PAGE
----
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  • Adaptive polygonalization of implicitly defined surfaces

    Page(s): 33 - 42
    Save to Project icon | Request Permissions | Click to expandQuick Abstract | PDF file iconPDF (763 KB)  

    A method for finding an adaptive polygonal approximation of an implicitly defined surface is presented. For algebraic surfaces, the method yields an approximation guaranteed accurate to within some user-specified tolerance of the actual surface. This polygonalization can then be rendered using standard shaded polygon drawing techniques. A method for eliminating or improving the aspect ratios of the 'skinny' polygons that often arise in traditional polygonalization methods is also presented. This method has proved particularly useful in the creation of polygonalization for finite-element analysis.<> View full abstract»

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  • Ray tracing with polarization parameters

    Page(s): 44 - 55
    Save to Project icon | Request Permissions | Click to expandQuick Abstract | PDF file iconPDF (1244 KB)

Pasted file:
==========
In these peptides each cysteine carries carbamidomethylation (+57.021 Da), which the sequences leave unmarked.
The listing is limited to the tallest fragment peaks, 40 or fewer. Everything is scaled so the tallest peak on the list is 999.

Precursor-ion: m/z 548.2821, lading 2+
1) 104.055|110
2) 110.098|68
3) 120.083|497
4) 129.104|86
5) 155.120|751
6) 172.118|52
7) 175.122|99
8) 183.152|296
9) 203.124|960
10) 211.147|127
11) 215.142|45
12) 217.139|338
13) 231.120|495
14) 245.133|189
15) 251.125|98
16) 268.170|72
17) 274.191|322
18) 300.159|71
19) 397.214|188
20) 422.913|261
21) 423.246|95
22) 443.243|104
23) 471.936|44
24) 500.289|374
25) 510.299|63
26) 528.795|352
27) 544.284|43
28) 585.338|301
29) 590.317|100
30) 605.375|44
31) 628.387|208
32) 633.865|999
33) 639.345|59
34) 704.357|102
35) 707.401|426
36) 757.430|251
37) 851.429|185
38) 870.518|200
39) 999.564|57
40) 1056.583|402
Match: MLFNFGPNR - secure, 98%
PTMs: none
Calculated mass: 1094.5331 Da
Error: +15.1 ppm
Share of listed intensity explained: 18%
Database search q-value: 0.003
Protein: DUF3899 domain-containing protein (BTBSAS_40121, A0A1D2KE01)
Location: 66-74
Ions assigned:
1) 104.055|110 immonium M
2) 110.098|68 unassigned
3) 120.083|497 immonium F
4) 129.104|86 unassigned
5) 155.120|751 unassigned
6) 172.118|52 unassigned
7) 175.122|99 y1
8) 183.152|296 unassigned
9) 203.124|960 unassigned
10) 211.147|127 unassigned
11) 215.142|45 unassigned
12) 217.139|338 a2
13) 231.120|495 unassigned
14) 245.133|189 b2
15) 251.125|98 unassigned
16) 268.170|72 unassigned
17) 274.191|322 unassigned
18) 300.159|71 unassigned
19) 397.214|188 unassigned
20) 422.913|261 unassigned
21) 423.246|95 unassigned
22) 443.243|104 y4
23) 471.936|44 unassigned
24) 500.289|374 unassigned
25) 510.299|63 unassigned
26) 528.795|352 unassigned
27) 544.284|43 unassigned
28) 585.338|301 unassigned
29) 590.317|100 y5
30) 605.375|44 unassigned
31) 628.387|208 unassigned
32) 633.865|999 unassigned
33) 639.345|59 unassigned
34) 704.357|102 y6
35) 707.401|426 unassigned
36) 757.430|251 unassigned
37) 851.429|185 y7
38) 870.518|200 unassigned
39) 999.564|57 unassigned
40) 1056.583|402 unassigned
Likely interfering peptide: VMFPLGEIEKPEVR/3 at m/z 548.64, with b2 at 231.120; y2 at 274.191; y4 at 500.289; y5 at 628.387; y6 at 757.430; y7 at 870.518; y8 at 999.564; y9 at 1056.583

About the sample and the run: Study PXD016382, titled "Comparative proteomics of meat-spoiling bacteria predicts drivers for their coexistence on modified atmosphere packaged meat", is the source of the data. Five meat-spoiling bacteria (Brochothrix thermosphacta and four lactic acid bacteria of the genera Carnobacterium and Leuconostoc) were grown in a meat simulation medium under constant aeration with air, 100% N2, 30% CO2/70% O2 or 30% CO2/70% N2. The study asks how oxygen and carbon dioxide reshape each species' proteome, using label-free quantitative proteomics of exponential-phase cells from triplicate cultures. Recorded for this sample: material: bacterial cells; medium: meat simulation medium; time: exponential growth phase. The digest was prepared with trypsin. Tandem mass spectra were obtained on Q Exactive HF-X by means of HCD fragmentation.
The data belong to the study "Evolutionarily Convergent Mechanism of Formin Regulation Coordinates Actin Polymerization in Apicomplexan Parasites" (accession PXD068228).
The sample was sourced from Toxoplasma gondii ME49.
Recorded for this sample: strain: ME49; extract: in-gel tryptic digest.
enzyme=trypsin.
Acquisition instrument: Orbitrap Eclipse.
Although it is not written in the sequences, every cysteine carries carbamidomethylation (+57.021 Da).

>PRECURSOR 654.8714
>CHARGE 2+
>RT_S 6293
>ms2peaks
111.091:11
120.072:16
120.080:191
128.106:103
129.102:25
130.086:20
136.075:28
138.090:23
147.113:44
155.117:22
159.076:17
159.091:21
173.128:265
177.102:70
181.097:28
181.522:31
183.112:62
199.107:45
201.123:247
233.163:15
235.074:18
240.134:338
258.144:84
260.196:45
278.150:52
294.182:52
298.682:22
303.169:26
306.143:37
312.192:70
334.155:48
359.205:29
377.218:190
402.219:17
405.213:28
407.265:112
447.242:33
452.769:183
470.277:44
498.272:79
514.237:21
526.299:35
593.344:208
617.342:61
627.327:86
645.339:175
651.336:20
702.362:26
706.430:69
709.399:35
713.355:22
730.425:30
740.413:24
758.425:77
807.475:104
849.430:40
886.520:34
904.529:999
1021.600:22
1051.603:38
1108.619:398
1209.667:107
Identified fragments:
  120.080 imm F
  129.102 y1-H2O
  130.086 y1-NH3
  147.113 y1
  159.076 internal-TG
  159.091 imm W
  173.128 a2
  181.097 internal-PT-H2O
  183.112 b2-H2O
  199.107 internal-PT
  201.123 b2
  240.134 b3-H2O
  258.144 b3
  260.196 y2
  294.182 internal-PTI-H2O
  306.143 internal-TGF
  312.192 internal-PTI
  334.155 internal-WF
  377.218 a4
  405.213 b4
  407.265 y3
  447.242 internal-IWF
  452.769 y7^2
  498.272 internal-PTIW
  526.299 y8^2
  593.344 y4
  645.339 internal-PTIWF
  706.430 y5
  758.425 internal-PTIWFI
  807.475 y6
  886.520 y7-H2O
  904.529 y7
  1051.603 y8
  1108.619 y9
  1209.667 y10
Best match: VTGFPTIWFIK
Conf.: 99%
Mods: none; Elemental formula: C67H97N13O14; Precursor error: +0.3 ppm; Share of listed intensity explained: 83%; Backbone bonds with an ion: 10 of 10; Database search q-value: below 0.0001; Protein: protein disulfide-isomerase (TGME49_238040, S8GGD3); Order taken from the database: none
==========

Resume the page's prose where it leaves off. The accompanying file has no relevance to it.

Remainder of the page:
Incorporating polarization parameters into the lighting model can enhance the physical realism of images rendered with a ray tracer. Polarization effects can be important in certain scenes, and the difference in rendering even simple scenes with and without proper treatment of polarization can be striking. All light waves possess a state of polarization, which changes almost every time light reflects off a material surface. A single reflection partially polarizes and may even completely polarize previously unpolarized light. Polarization influences the rendering of a scene because the reflected radiant intensity depends largely on the incident light waves's polarization state. E. Wolf's (1959) coherence matrix formalism of polarization has been incorporated into the Torrance-Sparrow reflectance model. This combination allows elegant quantitative derivations of the altered polarization state of light upon reflection in a ray tracer. Comparisons of identical scenes rendered with a conventional ray tracer and the ray tracer presented incorporating a polarization model show that the present method renders specular interobject reflections more accurately with respect to reflected radiance and color.<> View full abstract»